“Rules for OT”

I was talking with another OT recently about our experiences when we were newly graduated and working at our first jobs. She shared a story with me about the first school she worked at. She found the former OT’s list of “Rules for OT” in the therapy room…which basically amounted to a personalized list of each child’s special interests, and the rule that they weren’t allowed to talk about that in OT.

“In OT, we don’t talk about cats.”
“In OT, we don’t talk about Transformers.”
“In OT, we don’t talk about the Titanic.”

Down the list, for presumably each enthusiastic, passionate child who had ever shared conversation about the thing they love the most with their therapist in hopes of connecting and bonding…only for the therapist to make a rule that it wasn’t allowed.

I cannot imagine a more effective way to immediately ruin all hopes of connecting with a child. To make them hate coming to therapy. To turn your relationship into a lonely, isolating chore.

The new OT decided to do things a little differently. After all, if the child’s IEP goals for OT were simply to improve handwriting, who says that you can’t work on handwriting by writing passionately and enthusiastically about cats or the Titanic?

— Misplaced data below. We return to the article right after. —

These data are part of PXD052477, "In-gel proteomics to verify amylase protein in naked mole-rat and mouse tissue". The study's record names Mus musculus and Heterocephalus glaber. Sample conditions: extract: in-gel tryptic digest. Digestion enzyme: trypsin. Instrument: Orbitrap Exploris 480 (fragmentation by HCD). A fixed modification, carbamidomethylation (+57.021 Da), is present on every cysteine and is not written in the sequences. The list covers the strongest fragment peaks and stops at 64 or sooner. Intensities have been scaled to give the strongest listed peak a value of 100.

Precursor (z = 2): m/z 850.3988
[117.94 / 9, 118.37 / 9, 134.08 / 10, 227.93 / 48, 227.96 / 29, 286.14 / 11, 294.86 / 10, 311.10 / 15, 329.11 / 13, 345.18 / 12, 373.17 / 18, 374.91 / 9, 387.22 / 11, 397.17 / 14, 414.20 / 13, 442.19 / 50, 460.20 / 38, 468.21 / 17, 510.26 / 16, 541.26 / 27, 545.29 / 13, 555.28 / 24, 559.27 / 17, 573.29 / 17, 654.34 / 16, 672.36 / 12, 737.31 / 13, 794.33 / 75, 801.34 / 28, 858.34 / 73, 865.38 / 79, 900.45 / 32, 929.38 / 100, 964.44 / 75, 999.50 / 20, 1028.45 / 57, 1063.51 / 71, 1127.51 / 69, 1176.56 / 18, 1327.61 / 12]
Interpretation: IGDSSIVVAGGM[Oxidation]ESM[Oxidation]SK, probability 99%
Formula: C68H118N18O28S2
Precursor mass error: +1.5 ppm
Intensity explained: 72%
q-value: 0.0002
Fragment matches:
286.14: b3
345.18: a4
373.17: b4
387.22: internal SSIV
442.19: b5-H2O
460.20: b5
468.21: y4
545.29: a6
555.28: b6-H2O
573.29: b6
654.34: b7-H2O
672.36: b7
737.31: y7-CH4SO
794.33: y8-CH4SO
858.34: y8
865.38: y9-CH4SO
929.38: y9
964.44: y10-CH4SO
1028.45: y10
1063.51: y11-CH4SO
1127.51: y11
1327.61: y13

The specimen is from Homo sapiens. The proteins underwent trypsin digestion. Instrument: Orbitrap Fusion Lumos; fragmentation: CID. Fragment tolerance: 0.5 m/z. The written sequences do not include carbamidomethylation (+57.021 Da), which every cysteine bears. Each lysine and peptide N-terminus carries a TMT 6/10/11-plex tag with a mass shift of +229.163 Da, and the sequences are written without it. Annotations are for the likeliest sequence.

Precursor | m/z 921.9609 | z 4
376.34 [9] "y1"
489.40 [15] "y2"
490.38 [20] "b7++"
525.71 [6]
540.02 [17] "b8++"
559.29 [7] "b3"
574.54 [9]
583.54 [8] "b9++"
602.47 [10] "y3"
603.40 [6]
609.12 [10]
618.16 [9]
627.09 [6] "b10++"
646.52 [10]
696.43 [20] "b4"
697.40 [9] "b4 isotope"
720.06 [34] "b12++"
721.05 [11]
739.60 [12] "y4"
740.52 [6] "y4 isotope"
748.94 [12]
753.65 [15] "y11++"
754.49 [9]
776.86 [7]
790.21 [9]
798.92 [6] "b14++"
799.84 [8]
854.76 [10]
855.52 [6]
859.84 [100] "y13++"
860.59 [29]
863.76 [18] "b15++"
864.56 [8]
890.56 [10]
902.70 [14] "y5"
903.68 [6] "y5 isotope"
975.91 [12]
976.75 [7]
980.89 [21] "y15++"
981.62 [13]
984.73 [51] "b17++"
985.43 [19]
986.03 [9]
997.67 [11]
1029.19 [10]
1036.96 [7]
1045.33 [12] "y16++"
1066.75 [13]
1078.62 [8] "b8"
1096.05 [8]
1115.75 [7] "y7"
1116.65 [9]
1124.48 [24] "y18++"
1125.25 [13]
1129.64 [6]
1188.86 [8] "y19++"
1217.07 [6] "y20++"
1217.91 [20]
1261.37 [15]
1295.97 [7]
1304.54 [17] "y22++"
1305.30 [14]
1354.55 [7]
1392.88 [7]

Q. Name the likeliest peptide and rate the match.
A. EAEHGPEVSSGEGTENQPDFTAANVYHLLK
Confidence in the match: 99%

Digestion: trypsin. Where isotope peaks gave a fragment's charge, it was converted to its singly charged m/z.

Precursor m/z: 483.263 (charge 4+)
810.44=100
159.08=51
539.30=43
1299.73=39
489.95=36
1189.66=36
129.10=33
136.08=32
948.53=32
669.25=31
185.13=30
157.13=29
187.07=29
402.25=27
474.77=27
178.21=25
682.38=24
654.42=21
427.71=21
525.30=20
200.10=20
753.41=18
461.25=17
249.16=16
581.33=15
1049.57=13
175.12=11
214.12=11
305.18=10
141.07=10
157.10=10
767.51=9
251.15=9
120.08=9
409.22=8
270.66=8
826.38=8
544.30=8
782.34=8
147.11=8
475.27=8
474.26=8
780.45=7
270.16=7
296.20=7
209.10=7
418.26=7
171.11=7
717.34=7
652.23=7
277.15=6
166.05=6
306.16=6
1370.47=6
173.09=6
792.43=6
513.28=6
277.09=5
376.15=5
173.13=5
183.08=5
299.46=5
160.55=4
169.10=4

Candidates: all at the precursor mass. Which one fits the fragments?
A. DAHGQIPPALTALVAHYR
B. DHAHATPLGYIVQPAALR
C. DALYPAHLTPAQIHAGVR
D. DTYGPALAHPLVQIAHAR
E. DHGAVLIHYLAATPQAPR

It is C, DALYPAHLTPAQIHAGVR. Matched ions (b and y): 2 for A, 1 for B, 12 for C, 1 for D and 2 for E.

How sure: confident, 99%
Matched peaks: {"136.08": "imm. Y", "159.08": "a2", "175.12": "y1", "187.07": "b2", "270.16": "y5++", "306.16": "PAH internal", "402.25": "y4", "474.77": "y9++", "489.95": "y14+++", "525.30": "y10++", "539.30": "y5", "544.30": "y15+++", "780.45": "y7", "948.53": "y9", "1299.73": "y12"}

And so they did. 😍

ID: A picture of lined paper that has been written on with a bold black marker. The title reads, “The Crazy Cat.” The body of it reads, “One time there was a crazy cat. The cat was a wild cat. The cat was silly. The cat was crazy.” At the bottom is a picture of an adorably square cat with a word bubble saying, “Meow”. The quality of the handwriting is completely legible with well formed letters!

Look, I fully recognize that I say a lot of radical things on this site that are a lot of a stretch from where mainstream OT and parenting and child-adult interactions are. But this one does not seem like it could possibly be that hard. Unequivocally shutting down what any child tells you is gonna be relationship-damaging. Making a rule that an Autistic child can’t tell you about their special interest? That’s excruciating. That’s the passion and joy with which they observe much of the rest of the world. And with creativity, it’s sooo easy to make tons of academic things connect to a special interest. And for something as general as “handwriting” or “fine motor activities”? That’s not even a little bit hard.

Why are we even teaching children handwriting if it’s not to be able to write about what they love??